LOS ANGELES -- A 21-month investigation targeting Mexican drug cartels in Southern California has resulted in hundreds of arrests -- 52 of them Wednesday in California, Minnesota and Maryland -- and the seizure of nearly 23 tons of drugs nationwide.
"The criminal organizations targeted in Operation Xcellerator were smuggling thousands of pounds of dangerous drugs into the U.S., many of which wound up in the neighborhoods throughout Southern California," said Timothy J. Landrum, of the Drug Enforcement Administration.
"The DEA will continue the collaborative effort between federal, international, state and local law enforcement agencies that has led to more than 150 arrests in the Southern California area, sweeping these violent drug organizations off our streets and ultimately making our communities safer," Landrum said.
Among those indicted were Victor Cazarez-Salazar, believed to be a "command and control" leader within the Sinaloa Cartel, but he remains a fugitive.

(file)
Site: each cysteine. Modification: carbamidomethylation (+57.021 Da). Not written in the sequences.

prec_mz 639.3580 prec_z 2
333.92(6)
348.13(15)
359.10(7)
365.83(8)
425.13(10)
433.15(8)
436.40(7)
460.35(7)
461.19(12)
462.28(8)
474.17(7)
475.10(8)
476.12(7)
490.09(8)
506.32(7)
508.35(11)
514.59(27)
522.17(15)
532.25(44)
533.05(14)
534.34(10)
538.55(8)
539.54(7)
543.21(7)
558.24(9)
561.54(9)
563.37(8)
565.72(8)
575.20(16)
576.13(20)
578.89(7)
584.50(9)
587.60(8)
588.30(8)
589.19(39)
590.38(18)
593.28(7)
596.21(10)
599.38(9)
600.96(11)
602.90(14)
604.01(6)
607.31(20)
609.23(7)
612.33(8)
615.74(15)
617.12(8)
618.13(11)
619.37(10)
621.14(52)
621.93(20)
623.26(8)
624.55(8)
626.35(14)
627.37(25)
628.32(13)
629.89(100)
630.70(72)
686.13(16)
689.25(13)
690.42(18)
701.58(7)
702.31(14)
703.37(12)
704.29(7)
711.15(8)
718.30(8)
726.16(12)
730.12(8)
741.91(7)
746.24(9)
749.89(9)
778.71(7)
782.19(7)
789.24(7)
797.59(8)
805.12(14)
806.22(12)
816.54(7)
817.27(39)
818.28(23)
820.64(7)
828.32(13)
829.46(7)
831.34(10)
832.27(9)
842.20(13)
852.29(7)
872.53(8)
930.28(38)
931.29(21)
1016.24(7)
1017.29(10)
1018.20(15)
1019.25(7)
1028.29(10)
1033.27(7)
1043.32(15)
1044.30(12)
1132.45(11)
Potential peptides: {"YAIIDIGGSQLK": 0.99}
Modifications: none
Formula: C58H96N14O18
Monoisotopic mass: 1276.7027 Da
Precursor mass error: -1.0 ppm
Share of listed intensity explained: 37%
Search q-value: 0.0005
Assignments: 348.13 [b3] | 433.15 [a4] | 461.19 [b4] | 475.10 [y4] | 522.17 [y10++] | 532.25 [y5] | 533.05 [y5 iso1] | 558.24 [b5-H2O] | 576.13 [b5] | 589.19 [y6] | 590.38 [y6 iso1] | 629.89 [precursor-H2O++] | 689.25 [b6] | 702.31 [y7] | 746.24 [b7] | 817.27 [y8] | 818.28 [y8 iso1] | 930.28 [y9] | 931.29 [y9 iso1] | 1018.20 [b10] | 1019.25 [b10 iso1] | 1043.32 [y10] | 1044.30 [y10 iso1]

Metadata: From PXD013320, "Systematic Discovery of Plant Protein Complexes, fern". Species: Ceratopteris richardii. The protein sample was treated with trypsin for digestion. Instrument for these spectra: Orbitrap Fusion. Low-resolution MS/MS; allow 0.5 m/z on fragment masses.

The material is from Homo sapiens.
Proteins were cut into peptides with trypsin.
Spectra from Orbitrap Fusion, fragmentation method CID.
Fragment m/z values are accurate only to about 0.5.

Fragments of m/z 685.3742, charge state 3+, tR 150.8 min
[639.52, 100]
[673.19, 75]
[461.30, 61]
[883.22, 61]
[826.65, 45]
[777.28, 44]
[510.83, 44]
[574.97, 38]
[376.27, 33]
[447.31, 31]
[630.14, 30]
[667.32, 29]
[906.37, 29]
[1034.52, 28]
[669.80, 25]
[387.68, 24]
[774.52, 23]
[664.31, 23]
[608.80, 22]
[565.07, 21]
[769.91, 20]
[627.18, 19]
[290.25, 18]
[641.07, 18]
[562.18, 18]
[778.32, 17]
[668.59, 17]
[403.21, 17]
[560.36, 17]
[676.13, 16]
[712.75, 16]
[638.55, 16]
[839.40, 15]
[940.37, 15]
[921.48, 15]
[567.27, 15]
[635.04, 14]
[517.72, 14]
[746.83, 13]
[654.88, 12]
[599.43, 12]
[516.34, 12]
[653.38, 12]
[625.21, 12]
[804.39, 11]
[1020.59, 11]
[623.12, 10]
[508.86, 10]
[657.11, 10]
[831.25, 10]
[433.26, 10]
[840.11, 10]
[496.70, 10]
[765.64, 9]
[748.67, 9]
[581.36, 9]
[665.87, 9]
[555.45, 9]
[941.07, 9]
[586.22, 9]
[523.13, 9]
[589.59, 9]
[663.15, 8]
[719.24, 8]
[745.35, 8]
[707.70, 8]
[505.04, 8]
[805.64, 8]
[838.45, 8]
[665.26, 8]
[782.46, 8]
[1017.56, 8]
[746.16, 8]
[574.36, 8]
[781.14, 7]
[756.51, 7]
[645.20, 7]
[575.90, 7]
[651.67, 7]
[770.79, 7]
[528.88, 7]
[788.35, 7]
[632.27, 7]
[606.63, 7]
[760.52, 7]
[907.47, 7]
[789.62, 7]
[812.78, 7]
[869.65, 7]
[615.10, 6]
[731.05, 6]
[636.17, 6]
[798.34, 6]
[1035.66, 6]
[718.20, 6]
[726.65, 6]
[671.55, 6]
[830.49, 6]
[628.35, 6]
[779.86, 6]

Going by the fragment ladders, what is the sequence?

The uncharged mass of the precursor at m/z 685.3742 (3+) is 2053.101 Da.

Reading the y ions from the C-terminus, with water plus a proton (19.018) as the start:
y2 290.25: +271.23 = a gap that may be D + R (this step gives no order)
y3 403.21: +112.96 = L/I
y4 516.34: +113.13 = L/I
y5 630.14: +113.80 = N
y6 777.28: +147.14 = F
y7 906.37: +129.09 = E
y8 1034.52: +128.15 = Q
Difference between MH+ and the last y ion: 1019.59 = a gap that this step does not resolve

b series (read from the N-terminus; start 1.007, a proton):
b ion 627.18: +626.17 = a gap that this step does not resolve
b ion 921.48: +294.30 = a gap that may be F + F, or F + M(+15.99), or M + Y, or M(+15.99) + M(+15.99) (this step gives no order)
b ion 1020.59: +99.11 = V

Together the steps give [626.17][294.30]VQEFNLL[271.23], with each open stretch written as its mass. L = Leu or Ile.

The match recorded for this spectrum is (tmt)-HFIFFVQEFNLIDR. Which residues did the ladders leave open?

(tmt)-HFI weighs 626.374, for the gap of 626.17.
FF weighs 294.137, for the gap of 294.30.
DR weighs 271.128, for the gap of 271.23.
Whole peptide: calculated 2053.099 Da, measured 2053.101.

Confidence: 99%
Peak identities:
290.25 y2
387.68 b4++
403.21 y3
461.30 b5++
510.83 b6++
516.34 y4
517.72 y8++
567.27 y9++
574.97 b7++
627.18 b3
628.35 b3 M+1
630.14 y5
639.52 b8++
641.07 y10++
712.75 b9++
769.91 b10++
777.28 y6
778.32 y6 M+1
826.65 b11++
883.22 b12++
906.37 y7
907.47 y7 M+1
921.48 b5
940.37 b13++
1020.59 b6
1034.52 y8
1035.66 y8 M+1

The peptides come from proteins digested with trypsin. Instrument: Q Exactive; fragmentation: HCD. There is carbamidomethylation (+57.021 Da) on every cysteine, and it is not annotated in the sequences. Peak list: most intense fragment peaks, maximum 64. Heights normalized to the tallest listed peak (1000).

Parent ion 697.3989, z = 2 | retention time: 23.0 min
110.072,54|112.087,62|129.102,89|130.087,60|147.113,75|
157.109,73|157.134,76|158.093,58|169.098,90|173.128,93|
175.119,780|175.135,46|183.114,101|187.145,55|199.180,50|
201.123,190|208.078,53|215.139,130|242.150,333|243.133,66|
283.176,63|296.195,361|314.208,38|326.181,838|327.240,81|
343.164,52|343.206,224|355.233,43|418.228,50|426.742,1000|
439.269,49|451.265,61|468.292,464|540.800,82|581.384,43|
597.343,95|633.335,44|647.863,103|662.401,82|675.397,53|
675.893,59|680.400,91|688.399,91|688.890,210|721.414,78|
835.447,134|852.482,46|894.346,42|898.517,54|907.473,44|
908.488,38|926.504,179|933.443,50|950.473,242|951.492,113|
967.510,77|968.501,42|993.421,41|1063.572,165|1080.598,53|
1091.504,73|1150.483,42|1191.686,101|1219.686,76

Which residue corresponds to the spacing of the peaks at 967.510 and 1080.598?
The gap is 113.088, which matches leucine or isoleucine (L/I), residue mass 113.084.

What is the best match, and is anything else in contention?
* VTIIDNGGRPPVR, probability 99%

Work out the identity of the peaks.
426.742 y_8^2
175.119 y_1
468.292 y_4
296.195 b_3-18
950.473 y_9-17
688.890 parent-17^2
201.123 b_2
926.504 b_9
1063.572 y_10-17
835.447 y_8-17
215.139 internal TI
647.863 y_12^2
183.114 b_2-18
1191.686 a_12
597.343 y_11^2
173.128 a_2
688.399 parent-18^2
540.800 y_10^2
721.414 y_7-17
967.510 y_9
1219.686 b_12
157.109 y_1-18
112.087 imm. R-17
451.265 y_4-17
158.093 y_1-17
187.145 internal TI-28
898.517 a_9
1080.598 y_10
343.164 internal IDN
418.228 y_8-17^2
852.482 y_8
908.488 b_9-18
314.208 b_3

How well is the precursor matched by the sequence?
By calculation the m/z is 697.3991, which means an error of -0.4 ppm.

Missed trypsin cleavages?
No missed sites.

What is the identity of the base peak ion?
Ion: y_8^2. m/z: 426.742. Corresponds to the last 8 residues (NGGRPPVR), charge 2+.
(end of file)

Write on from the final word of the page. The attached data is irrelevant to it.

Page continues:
The nearly two-year investigation has resulted in 755 arrests; the seizure of more than $59 million in cash; and the seizure of more than 26,000 pounds of cocaine, about 16,000 pounds of marijuana, nearly 20 pounds of heroin, and 1.3 million doses of MDMA, also known as ecstasy.
Also seized were 169 weapons, 149 vehicles, three aircraft and three boats, authorities said.
The investigation primarily targeted the Sinaloa Cartel, which operates across much of North America.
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The Sinaloa Cartel is responsible for bringing multi-ton quantities of drugs from Mexico into the United States through distribution cells in the U.S. and Canada.
Individuals were indicted for a variety of crimes, including "engaging in a continuing criminal enterprise by violating various felony provisions of the Controlled Substances Act"; conspiracy to import controlled substances; money laundering; and possession of an unregistered firearm.